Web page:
Blogging the DNC
by Jonathan Singer, Fri Feb 02, 2007 at 06:10:24 AM EST
Dennis Kucinich being introduced now, begins with an homage/sacrastic slap at the President's "can you hear me in the back, because I can hear you. Kucinich again sounds themes from his 2004 campaign. (Unfortunately, I have to jet for a scheduled interview at this point. Please continue to use this thread to dicuss the speeches of the remaining candidates, Dennis Kucinich and Hillary Clinton, who will follow him.)
(Reports on Dodd, Obama, Clark and Edwards in the extended entry)
The internet is now up in the main conference room of the DNC's winter meeting and Senate Majority Leader Harry Reid is offering a speech that is at times fairly rousing, touching on the successes of DNC chairman Howard Dean and winning back the Senate, as well as the importance of the West to the Democrats, highlighting the upcoming Nevada caucuses, the Democratic convention in Denver and Democratic victories across the region in recent years. Reid also spoke of the early successes on Capitol Hill: raising the minimum wage, passing ethics legislation holding a debate on Iraq -- the first real debate on Iraq since the war -- beginning next week.
The internet gone for some time, unfortunately, Dean back on the stage, the chairman quickly roused the speech by hearkening back to his speech here four years ago in which he pledged that we would make Democrats proud again, not only of the party but of what the government is doing for the country.
Back online now after a long break, Chris Dodd just got out from behind the podium. Quick thoughts: He came off as a credible candidate, which he needed to do at this meeting. What's more, he showed that he can speak with fire, a skill that many lose in the Senate, particularly after three decades in the chamber. Dodd's speech ran longer than needed, however, and he will no doubt need to trim some fat from his stump speech and rearrange some pasts. But if he does so, he has the opportunity to make his voice heard within the party.
Up now Barack Obama... It almost has the feeling of the Super Bowl in here, with the unending barrage of camera flashes from the gallery. After beginning with a somewhat comedic opening, Obama moves to a sober, yet strong mood to talk about the state of the nation and the state of the race, specifically stating that the race is not about fighting amongst ourselves or even with the other party but rather against cynicism. Centrally, Obama speaks about the need to enact healthcare for all Americans by the end of the next presidential term, as well as achieving energy independence and ending the war in Iraq. After raising the tone mid-speech, working the crowd, Obama again ended on a quieter tone, asking for hope. The crowd nonetheless responds with a long-enduring standing ovation.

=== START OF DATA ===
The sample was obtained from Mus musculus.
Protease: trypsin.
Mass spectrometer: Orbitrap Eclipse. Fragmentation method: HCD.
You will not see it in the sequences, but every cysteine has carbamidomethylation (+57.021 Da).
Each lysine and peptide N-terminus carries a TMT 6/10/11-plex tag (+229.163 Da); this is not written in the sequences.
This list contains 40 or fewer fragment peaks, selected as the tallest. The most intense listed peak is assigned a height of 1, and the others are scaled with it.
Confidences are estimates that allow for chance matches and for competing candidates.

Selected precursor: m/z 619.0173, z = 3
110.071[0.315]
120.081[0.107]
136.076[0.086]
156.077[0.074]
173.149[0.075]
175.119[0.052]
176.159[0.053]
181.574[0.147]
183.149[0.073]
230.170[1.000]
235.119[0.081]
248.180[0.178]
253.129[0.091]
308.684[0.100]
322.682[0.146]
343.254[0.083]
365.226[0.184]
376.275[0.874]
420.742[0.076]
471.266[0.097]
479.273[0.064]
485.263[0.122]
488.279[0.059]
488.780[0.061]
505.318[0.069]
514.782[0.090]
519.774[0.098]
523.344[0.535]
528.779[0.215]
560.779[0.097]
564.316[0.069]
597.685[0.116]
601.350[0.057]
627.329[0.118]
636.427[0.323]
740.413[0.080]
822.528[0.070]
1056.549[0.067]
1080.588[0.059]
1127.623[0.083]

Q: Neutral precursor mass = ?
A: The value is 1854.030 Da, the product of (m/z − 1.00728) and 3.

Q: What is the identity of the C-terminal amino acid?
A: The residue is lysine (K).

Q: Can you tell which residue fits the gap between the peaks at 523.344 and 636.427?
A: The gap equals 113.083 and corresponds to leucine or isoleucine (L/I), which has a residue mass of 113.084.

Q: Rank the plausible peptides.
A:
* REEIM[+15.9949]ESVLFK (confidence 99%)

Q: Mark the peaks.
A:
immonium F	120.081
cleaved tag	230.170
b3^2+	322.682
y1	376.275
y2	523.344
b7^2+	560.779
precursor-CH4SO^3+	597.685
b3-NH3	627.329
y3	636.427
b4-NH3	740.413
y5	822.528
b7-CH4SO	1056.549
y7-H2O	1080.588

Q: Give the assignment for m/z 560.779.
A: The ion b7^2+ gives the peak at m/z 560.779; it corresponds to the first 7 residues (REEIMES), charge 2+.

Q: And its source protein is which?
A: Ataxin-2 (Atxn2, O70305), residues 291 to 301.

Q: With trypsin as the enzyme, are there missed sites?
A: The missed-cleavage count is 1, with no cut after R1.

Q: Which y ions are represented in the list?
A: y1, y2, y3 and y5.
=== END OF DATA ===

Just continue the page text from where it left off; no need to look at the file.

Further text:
Wes Clark comes to the DNC not an announced candidate, the only speaker in this series to be so. Begins by praising the party, proclaiming that "it's great to be a Democrat today." Focuses on Iraq, asking for a moment of silence to recognize the sacrifice of the American armed forces. Says that he is the only person to stand at the podium today who has actually done, in the past, what is necessary to end the war in Iraq. Largely, though, this is a speech fit for the 2004, perhaps not exactly what he said then, but sounding the same themes. Absent, and problematically for Clark if he does decide to run, is the reason for why he should be the nominee in 2008.
The next speaker, John Edwards, comes in with a rather racous group of supporters in the back of the hall -- perhaps the first candidate to have a large, noticeable coterie of backers stacked in one section. Edwards is the second candidate to draq a barrage of camera flashes, though slightly less so than for Obama. Early on, Edwards draws loud cheers and a standing ovation talking about economic security, poverty and hunger. The theme of the speech, across the board, is that "it doesn't have to be that way"; and "Will you stand up" for these people in need, for America? Throughout, it is a high-powered speech. It almost evokes a preacher's sermon, drawing hoots, hollers and standing ovations. My only question is if the cheers are spread evenly through the crowd or if they were being led by his core group of supporters.
Update [2007-2-2 11:10:24 by Jonathan Singer]: For more, The Hotline is also in the building writing up synopses of the candidates speeches.
Update (Chris): I caught the end of Clinton's speech. She definitely played the electability card again: "I know a thing or two about winning elections." There also were some chants of "Hillary" at the end when she turned up the volume a bit, even though the rhetoric seemed empty ("we can unite the country"--who doesn't say that, and what does it even mean?). Also, looks like this is the end of the session until tomorrow. Vilsack, Biden, Richardson and Gravel must be going tomorrow. Kind of sucks for Richardson to be with that group.
Hotline has a more complete list of Clinton's rhetoric: